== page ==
Accountants have the responsibility of auditors. Auditing is about oversight and ensuring, for instance, that financial systems are robust, not just free of material error. We have to use our judgment and skills to see if there are adequately controls and proper reporting. It’s a big responsibility. Did the auditing profession fulfil this mandate during the global financial crisis? In some respects, maybe they could have done better. It’s important to say that. Auditors have privileges, and we have to ensure that we live up to that.

This is why, very often, in developed countries, the accounting regulator is different from the accounting body.

What happens when accounting professionals or auditors get appointed to regulator boards?
There are legislative firewalls to curb conflicts of interest. For instance, the regulator in the UK, the Financial Reporting Council has a board that includes a majority of lay people, not accountants. It’s the same in Ireland. That’s important. In fact, the regulatory board of the ACCA is composed of a majority of non-accountants. So, it has got members of the public and lay members who don’t have any association with the ACCA come in and adjudicate, and they will determine whether or not sanctions should be taken. If sanctions are going to be taken, then it is publicised and fines are imposed, and ultimately, in many instances, members are expelled.

Trump is proposing to relax regulations in the US, particularly in banking. What are your thoughts on this?
I believe in regulation. I believe in appropriate regulation. Not over burdensome. I don’t want it to become a barrier to sensible trade, but I fundamentally believe in regulation. I believe in regulating banks. I do not believe in being light on the regulation of banks. I would worry that, within such a short period since the global financial crisis, there would be a trend towards relaxing regulation. To my mind, that is illogical and dangerous.

I would worry that, within such a short period since the global financial crisis, there would be a trend towards relaxing banking regulations. To my mind, that is illogical and dangerous

There was a famous piece of US legislation called the Glass-Steagall Act introduced in the 1930s after the great recession. That effectively broke the link between retail and investment banking to insulate depositors because banks started taking riskier investments. This law was repealed in the US some 60-odd years later and was a part of the reason for the global financial crisis. If regulations are benign, people are bound to exploit them.

So, I worry about some of the recent discussions around the relaxing of the regulatory burden. There is a reason why regulation is needed. It’s to ensure that the principles of capitalism are not distorted. Whether it’s accounting or banking, I fundamentally believe in regulation. I believe in setting up proper standards in the first instance to ensure compliance. I’d be very firm on that.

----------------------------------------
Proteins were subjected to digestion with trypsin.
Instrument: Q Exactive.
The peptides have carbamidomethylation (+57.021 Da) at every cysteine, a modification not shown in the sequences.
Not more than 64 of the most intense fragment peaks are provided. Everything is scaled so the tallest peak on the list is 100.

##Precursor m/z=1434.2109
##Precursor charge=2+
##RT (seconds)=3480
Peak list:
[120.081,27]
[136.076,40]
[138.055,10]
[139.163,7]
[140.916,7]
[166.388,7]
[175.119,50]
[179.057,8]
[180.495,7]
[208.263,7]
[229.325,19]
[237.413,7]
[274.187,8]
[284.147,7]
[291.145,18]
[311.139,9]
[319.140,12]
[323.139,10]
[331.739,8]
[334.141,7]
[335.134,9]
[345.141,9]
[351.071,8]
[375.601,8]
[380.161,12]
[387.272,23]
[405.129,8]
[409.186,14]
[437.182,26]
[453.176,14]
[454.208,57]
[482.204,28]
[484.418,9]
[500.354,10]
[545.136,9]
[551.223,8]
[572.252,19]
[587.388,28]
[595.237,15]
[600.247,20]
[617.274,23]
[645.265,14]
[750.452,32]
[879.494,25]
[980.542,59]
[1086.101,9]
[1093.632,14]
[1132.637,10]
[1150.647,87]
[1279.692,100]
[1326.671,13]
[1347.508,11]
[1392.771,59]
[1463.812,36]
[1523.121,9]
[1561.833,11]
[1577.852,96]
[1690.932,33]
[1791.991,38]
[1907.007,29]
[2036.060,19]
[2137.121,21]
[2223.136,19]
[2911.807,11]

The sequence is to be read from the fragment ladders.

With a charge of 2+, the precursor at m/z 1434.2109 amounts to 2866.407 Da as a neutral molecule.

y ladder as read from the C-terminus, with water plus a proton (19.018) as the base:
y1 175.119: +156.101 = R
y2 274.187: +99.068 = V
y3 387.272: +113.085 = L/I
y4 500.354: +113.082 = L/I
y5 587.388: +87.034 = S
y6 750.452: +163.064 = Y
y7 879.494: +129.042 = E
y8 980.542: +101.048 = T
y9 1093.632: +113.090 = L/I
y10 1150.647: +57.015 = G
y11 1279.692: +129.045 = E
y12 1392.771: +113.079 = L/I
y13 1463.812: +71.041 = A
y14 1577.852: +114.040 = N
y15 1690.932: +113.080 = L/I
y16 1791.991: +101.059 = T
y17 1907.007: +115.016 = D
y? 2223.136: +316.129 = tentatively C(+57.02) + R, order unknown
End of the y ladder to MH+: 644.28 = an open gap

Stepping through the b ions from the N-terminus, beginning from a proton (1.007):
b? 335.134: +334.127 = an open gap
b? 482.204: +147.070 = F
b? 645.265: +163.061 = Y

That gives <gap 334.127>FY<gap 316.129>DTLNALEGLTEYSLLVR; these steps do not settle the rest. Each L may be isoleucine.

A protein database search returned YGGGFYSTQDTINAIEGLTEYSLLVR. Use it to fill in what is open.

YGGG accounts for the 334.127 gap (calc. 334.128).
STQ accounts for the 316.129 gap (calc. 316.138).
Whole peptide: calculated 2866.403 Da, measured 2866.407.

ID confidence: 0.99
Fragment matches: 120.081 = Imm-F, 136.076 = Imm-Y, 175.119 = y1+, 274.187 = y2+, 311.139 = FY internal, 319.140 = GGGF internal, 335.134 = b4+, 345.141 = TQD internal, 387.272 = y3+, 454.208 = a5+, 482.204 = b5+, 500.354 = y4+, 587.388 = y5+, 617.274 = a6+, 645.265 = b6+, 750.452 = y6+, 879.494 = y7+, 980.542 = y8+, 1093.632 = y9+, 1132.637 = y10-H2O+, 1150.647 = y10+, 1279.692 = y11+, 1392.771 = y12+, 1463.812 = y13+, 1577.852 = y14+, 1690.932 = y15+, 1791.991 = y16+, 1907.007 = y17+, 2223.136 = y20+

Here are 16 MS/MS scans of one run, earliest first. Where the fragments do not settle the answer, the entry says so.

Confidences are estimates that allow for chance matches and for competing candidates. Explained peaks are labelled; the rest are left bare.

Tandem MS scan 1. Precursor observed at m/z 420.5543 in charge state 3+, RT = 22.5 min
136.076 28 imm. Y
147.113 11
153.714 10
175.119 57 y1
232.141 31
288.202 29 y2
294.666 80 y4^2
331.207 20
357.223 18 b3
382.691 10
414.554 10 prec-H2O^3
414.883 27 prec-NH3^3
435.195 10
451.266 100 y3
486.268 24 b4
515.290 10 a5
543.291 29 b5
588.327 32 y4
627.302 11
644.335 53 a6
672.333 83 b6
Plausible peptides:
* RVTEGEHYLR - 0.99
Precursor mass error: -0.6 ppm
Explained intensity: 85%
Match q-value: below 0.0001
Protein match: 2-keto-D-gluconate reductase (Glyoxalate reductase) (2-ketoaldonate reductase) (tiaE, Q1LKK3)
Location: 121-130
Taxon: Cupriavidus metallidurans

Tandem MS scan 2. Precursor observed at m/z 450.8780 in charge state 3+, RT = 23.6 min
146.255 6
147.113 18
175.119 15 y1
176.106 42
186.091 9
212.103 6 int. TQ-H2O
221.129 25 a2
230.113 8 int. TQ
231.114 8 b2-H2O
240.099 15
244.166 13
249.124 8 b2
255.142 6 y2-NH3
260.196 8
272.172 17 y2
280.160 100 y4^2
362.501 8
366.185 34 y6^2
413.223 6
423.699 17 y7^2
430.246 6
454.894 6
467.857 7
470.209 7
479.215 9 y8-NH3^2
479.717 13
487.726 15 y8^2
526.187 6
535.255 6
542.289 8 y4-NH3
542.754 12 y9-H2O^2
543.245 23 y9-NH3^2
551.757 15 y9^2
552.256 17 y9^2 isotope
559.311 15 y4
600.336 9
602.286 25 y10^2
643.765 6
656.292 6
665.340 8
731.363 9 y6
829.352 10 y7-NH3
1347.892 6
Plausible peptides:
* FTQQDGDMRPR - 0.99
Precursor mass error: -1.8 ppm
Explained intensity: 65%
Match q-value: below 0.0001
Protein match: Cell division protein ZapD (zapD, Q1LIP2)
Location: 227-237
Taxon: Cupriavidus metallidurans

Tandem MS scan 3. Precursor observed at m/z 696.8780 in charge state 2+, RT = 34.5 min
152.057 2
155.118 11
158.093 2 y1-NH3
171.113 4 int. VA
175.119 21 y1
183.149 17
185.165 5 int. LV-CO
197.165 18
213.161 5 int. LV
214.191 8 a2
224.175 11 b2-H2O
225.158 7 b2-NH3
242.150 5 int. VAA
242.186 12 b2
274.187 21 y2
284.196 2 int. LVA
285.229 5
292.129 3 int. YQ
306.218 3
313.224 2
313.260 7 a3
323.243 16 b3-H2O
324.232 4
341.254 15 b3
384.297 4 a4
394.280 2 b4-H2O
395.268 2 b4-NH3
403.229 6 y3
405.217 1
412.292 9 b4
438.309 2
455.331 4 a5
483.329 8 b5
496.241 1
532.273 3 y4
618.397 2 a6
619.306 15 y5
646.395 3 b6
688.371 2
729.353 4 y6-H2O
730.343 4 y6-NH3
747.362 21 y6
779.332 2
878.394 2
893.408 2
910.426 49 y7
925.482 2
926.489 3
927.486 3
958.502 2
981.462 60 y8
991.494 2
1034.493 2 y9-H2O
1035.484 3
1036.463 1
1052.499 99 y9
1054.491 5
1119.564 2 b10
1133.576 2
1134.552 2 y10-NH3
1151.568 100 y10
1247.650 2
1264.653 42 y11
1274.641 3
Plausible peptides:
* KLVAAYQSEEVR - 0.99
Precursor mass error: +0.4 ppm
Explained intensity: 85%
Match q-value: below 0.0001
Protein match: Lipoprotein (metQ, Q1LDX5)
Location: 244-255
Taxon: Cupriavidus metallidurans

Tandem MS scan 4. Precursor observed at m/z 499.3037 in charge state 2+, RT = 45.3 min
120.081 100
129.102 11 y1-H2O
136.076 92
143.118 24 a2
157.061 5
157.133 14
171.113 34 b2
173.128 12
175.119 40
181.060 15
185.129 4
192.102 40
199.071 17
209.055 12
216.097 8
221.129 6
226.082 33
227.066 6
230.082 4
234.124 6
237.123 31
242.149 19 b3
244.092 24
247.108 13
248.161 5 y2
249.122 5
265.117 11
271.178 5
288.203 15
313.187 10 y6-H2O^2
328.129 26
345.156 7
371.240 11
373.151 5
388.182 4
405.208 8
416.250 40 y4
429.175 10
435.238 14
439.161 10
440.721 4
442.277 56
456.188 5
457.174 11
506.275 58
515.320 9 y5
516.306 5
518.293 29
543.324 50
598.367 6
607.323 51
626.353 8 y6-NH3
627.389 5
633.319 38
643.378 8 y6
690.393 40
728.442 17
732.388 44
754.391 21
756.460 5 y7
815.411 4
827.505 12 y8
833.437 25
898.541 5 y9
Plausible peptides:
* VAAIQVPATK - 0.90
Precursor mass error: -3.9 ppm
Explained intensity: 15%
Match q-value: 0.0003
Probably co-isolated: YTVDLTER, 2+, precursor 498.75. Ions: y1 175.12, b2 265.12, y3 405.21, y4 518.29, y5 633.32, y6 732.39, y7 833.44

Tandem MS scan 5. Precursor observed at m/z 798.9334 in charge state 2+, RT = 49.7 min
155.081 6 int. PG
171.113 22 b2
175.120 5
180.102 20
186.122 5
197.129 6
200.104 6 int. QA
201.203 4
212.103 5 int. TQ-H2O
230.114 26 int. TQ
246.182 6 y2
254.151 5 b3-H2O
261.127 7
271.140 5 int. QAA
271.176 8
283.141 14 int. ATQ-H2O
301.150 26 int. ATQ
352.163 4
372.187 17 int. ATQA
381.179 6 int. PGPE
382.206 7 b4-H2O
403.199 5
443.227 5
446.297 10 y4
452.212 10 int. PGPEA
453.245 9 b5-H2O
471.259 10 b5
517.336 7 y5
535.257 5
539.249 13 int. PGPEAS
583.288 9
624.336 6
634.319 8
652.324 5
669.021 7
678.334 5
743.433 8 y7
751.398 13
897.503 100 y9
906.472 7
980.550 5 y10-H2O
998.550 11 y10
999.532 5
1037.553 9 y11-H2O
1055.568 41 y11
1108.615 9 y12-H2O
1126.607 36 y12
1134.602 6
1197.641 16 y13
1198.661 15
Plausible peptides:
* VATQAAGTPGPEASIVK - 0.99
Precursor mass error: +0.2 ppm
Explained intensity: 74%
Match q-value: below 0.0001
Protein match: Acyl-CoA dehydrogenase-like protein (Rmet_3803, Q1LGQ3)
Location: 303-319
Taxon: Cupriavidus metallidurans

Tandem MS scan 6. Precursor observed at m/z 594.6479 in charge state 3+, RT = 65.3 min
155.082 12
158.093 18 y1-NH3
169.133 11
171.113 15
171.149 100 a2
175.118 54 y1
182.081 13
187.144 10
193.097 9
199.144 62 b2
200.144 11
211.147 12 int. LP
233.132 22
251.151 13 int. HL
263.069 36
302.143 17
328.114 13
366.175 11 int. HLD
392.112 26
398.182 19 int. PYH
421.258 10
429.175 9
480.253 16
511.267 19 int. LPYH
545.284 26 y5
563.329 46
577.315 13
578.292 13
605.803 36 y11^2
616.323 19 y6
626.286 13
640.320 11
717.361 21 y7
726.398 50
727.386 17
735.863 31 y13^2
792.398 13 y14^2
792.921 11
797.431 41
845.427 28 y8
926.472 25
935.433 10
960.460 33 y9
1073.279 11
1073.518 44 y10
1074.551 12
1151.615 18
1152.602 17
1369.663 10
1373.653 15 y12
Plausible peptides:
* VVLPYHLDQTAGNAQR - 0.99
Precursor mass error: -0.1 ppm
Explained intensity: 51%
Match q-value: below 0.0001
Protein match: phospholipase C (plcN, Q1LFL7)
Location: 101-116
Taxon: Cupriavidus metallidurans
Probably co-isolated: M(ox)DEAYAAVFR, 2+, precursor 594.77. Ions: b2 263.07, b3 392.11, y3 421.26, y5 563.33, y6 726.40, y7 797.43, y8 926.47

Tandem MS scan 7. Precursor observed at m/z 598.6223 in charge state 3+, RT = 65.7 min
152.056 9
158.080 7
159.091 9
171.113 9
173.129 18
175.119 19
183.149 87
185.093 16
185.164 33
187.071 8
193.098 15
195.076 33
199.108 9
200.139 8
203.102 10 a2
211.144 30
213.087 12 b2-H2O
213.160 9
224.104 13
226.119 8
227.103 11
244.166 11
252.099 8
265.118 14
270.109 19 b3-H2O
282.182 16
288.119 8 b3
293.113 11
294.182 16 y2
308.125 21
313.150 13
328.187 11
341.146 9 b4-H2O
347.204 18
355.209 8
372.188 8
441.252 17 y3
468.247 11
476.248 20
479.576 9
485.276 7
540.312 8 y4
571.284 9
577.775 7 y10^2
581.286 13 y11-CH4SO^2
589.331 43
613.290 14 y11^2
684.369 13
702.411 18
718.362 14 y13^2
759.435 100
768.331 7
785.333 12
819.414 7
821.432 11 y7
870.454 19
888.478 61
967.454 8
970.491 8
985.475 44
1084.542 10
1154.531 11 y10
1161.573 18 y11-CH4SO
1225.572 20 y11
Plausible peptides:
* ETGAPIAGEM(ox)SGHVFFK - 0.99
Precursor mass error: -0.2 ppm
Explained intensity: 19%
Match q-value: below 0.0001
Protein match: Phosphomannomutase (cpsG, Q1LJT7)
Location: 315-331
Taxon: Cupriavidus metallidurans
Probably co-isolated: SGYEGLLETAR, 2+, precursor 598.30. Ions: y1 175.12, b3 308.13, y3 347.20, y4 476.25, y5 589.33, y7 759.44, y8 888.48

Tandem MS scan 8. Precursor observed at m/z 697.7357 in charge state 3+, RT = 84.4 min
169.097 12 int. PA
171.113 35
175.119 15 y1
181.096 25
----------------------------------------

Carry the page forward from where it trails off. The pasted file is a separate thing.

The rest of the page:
With BREXIT and many countries threatening to close their borders, what happens to the promise of ACCA being a global passport?
ACCA believes in and supports free trade, including the movement of talent. We are unapologetic about that. Living standards have improved everywhere since the advent of the General Agreement on Tariffs and Trade many years ago, which became the World Trade Organization. This is true for both developing and advanced countries. We disagree with the concept that trade is not good for the US economy, for instance. We believe trade is good, and that trade is to be sensibly negotiated. But generally, we don’t believe that tariffs and artificial barriers are good for business, and if it is bad for business, it is inevitably going to be bad for employment, because commerce that flows well employs more people. If countries start going down the route of economic nationalism, the world will be substantially worse off financially, but certainly worse off politically. Nationalism almost inevitably leads to other forms of nationalism, which can lead to conflict; it is only appropriate to state that. We believe the best means of ensuring that there is stability in economies is in that people are not idle; and we believe the best way to ensure that people are not idle and there is greater economic activity is by ensuring that there is free trade.

What did ACCA as a body do before the BREXIT vote?
ACCA made its pro-trade stance clear to all members. We said free trade and the movement of talent can better meet the needs of society. ACCA preferred the UK to remain a part of the European Union. Obviously, we don’t tell people how to vote. It would be wrong for us to tell people how to vote, but we made ACCA’s view clear. The outcome of the vote surprised us, like it did everybody else.